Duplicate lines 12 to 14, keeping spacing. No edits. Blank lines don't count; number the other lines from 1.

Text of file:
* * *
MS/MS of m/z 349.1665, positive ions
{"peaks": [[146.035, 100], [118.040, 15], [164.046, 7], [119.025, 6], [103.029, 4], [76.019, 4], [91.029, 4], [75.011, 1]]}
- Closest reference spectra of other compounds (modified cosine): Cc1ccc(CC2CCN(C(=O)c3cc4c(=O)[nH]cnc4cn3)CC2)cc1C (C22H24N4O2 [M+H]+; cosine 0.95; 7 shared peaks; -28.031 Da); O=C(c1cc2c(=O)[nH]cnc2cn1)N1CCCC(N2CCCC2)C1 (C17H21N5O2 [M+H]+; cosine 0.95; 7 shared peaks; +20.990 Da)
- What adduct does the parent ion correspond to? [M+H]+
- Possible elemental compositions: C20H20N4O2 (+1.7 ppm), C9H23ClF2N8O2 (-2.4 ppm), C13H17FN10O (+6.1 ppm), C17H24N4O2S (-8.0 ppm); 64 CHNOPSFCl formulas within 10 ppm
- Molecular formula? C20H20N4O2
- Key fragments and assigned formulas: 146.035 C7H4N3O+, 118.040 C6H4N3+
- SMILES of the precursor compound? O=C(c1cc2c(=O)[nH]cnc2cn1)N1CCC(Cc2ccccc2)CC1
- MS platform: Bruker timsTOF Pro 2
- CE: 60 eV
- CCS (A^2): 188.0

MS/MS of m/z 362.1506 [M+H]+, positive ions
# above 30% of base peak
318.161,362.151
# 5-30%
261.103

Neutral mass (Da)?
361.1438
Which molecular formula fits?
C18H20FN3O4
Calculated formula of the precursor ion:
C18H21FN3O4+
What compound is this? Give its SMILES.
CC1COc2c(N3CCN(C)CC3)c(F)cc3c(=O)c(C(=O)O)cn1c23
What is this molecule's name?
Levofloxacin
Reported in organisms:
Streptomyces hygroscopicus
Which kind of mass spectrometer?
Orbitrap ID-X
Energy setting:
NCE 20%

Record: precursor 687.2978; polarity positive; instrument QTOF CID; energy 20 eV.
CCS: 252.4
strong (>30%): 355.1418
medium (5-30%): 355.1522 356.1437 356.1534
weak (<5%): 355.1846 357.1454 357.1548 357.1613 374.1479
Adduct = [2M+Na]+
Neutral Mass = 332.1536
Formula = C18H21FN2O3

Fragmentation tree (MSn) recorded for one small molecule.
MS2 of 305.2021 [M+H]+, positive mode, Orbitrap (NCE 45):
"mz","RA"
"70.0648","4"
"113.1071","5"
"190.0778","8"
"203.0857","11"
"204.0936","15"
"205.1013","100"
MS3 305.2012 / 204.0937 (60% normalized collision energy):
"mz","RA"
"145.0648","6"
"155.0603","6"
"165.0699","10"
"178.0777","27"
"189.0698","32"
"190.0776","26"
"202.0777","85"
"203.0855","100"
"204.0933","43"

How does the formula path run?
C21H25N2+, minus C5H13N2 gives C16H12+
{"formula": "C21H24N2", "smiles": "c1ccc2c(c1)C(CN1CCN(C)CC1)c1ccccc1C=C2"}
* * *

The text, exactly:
MS/MS of m/z 362.1506 [M+H]+, positive ions
# above 30% of base peak
318.161,362.151